240 St. bet. Braddock Ave. and Fairbury Ave.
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H. Jacob “Jack” Breininger (1894-1979), a local figure who devoted much time and effort to the betterment of his community, lived on nearby Lyman Street. Breininger created the Creedmoor Civic Association, which he presided over from 1936 until 1963, to raise awareness of local issues. He also served as a delegate to the 105th Precinct Community Council and to the Eastern Queens Civil Council, which he co-founded. Breininger created the civic association’s newsletter, The Creedmoor Civic News, which he edited for 40 years. He was also president of the Queens Village-Bellerose Kiwanis, a member of the American Legion for 59 years, and he played an important part in the construction of nearby Martin Van Buren High School in 1955.
Breininger Park is situated in the Bellerose neighborhood in Queens, which is part of the large Jamaica land grant from Peter Stuyvesant (1610-1672), Director General of New Netherland (as New York City was then known). English settlers first came here in 1656. Following the British defeat of the Dutch, the area joined Queens County in 1683, and, until the early 20th century, the Bellerose area was largely farmland known as “Little Plains.”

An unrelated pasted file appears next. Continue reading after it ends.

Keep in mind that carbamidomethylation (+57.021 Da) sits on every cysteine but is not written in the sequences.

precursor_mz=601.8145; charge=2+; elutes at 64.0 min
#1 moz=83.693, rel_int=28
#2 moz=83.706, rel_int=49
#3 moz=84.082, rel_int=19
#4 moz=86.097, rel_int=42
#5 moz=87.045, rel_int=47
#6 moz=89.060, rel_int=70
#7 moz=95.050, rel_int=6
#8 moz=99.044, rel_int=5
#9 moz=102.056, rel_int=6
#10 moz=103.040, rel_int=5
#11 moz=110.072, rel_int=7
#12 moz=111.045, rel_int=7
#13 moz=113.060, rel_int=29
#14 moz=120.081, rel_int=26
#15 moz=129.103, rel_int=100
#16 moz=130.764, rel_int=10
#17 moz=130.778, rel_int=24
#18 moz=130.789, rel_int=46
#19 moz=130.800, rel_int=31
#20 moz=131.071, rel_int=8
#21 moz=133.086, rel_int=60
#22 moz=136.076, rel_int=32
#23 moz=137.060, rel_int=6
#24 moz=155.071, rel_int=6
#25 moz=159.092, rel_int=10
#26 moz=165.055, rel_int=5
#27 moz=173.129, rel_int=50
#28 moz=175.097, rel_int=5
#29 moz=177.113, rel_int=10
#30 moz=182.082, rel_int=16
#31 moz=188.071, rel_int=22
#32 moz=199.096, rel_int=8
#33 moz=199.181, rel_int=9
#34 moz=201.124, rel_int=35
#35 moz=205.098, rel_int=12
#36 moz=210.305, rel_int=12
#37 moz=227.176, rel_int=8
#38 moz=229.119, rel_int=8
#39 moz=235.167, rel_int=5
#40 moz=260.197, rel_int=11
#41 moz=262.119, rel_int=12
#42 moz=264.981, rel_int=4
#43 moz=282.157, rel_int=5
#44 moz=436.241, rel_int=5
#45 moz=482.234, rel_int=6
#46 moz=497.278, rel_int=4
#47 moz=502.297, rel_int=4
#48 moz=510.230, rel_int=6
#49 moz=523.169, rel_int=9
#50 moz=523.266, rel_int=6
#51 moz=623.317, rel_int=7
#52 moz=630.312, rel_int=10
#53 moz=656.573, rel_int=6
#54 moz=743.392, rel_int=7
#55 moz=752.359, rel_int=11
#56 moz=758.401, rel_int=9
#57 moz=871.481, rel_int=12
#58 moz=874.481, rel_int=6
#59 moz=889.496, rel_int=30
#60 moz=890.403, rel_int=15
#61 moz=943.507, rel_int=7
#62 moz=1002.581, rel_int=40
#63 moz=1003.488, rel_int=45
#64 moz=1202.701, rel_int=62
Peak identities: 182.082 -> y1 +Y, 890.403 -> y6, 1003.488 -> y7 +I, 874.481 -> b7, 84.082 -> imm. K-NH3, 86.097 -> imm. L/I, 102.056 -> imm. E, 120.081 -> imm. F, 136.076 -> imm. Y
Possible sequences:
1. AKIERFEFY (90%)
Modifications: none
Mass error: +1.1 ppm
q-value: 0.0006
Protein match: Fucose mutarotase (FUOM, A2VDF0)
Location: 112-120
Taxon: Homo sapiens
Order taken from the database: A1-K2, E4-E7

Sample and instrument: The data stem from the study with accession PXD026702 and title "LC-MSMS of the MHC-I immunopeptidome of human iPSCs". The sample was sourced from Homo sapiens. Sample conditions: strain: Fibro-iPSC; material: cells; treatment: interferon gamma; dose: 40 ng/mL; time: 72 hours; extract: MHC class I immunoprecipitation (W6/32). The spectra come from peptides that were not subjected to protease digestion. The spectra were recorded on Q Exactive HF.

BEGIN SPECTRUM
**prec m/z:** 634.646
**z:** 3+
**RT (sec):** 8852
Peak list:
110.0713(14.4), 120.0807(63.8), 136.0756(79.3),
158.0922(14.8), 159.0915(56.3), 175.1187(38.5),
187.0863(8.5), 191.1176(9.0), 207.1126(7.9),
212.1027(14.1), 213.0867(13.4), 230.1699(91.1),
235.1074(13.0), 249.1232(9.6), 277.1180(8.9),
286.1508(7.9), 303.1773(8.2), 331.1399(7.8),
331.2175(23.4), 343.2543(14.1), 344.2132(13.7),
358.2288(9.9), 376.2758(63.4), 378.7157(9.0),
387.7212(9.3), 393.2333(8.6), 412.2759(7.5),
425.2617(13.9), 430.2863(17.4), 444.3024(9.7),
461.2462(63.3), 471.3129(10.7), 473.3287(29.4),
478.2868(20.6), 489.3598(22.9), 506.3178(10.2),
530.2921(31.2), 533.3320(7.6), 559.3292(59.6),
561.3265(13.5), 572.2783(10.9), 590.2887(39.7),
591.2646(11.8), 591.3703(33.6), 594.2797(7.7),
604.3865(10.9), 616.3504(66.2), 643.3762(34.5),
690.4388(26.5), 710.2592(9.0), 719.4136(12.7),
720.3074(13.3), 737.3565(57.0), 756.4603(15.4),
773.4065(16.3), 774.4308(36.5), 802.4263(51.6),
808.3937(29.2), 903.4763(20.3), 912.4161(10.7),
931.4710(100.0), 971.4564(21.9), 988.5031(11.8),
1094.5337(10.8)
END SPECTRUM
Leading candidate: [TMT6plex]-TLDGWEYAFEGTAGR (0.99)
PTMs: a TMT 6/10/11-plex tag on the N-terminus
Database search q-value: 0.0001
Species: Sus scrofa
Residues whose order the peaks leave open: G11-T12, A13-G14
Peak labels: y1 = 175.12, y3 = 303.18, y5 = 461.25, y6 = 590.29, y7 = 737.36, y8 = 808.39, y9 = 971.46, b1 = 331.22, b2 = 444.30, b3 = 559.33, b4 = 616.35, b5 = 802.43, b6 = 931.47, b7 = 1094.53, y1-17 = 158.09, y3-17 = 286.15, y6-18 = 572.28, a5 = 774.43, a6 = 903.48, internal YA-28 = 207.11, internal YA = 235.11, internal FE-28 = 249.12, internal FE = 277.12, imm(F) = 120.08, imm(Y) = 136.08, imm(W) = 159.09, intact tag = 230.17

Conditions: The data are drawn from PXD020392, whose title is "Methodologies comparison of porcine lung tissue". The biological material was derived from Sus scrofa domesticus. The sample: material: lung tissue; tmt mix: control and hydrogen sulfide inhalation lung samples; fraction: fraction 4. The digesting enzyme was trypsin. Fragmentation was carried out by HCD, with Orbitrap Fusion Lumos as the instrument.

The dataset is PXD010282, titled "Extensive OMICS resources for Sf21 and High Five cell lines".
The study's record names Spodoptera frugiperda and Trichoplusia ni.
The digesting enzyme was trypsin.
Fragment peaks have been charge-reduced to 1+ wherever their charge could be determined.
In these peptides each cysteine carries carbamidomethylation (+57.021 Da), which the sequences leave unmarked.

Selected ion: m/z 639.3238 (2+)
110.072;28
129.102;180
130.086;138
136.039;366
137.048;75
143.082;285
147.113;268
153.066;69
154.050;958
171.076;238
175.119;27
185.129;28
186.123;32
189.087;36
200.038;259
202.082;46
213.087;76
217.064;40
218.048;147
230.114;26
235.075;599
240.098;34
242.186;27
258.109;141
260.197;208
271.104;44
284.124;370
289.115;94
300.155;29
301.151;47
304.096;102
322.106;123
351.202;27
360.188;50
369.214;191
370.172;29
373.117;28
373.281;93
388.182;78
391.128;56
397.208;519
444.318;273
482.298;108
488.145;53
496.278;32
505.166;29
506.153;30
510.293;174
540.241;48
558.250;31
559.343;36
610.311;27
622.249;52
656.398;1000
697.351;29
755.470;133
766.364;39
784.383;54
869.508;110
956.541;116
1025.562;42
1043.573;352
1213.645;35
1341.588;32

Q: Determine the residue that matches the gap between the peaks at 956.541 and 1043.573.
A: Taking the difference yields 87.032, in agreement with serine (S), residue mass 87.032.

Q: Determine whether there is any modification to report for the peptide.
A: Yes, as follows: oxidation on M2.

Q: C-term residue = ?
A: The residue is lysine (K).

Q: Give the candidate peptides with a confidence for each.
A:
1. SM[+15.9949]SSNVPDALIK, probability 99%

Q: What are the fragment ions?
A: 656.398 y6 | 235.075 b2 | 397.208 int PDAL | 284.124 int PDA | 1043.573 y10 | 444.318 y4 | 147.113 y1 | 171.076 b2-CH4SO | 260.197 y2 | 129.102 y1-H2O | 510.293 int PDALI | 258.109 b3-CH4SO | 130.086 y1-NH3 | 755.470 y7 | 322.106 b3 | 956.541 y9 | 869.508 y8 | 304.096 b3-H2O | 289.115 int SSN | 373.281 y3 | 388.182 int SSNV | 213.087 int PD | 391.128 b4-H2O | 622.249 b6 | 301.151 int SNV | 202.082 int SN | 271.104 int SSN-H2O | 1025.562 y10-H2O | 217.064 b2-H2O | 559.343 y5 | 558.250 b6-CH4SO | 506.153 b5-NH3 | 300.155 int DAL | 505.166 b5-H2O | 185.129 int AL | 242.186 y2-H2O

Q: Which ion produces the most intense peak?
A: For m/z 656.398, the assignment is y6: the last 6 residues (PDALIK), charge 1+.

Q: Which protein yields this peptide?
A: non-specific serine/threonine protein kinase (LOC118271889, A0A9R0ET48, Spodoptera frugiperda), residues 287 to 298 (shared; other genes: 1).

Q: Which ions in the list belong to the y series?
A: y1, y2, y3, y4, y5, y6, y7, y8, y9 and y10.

The name of this neighborhood comes from the achievements of Helen Marsh, an entrepreneur from Massachusetts who built a model community and a railroad station in western Nassau, calling it Bellerose. The area adopted the same name as it expanded during the building boom of the 1920s, aided by Marsh’s construction of a railway station here on the Long Island Rail Road line in 1911.
The City acquired Breininger Park by condemnation on April 28, 1938. It is bounded by Braddock Avenue to the north, 240th Street to the east, and Fairbury Avenue to the south. Originally known locally as Braddock Park, the property was renamed for Breininger less than a year after his death by a bill sponsored by Council Member Sheldon S. Leffler in September 1980. Mayor Giuliani allocated $147,960 for a 2000 renovation of the play equipment. Today the park features a large concrete play area, benches, four handball courts, one full-size basketball court, play equipment, safety surfacing, swings and two comfort stations. Pin oaks (Quercus palustris) line the perimeter of the play area.